Sunday February 17
8pm: TBA at time of going to press
9.30pm: Brian Templeton
The frontman of the Radio Kings, barrelhouse blues singer Templeton sang on Eddie Floyd’s comeback recordings.
Monday February 18
8pm: Oli Silk
This talented young keyboardist is known for two albums with Funk Duo Jazz, and who has collaborated with many other artists on the Jazz Garden bill.
9.30pm: Toni Lynn Washington
Beginning her career singing to troops during the Vietnam War, blues singer Washington’s 40-year career has included gigs at the Chicago Blues Festival. In 1999 she received the Boston Blues Festival Lifetime Achievement Award.
Tuesday February 19
8pm: Lin Rountree
This upcoming R&B trumpeter has played with George Duke and Marcus Miller, and was featured in last year’s Whitney Houston tribute movie, Sparkle.
9.30pm: Barrence Whitfield
A full-throttle US soul-screamer with more than 15 records to his name, Whitfield ranks Robert Plant, Elvis Costello and Jools Holland among his fans. Worth checking out, then.
Wednesday February 20
8pm: Brian Simpson
Known for playing a flamboyant keytar, producer and songwriter Simpson has worked with everyone from Janet Jackson and Teena Marie to George Duke and Stanley Clarke.
9.30pm: Boston Blues All-Star Review
Expect to see the bluesmen and women from the past four nights’ gigs team up for the Jazz Garden’s closing headline evening.
Thursday February 21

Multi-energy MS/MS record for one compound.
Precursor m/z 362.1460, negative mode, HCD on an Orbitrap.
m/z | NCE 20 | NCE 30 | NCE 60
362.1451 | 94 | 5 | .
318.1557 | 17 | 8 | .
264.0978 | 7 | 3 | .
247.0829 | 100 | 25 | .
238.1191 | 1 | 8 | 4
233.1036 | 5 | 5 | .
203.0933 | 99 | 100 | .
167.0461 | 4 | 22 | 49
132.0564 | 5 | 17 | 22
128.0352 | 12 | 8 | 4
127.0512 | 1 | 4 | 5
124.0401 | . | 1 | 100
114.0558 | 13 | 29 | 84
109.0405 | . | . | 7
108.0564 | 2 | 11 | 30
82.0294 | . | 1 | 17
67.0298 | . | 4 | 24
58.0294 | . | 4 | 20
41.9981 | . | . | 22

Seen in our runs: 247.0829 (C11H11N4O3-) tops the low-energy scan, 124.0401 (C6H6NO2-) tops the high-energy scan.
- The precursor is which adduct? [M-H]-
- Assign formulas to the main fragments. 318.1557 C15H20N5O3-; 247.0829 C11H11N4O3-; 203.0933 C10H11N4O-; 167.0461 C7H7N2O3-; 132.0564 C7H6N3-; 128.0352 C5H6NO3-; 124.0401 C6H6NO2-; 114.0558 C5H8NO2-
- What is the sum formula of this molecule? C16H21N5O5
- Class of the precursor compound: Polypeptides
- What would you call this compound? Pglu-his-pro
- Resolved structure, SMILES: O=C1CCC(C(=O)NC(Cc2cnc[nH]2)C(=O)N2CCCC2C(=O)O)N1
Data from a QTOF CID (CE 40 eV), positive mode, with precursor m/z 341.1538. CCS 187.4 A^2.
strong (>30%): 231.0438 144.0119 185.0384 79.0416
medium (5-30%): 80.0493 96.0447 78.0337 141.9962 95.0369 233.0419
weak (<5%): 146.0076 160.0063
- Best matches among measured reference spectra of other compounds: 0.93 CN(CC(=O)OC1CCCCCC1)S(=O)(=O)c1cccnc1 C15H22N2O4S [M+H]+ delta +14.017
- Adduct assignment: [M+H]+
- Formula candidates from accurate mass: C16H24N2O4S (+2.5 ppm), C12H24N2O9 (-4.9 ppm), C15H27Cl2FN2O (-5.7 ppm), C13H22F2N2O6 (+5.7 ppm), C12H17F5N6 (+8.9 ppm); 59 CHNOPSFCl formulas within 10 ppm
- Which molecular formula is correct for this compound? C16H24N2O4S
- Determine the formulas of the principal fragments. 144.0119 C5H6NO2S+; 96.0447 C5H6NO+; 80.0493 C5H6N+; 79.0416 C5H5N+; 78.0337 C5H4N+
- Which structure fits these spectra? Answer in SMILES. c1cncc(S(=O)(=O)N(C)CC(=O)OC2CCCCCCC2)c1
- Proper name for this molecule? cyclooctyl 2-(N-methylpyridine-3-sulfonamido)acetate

7.30pm: Darren Rahn
Canadian saxophonist and producer Rahn is best known for his work with Wayman Tisdale on 2004 US Billboard number one ‘Ain’t No Stopping Us Now’.
Expect tinges of Joss Stone and Alicia Keys from this young American soul-pop singer, whose debut album is due for release later this year.
10.30pm Deep Purple
The US rock band take to the stage.
Friday February 22
7.30pm: All-Star Smooth Jazz
The Trippin ’N’ Rhythm Records artists who have played the Jazz Garden stage throughout the week team up for one last showdown of smooth licks.
American smooth jazz/fusion quartet Yellowjackets – perhaps best known for their work on the soundtrack to Star Trek IV: The Voyage Home – have produced more than 20 albums over a three-decade career.
10.30pm: The Script
This chart-topping Irish pop-rock trio were last seen in Dubai rocking Sandance in November 2011. Check our full interview with the band in next week’s issue.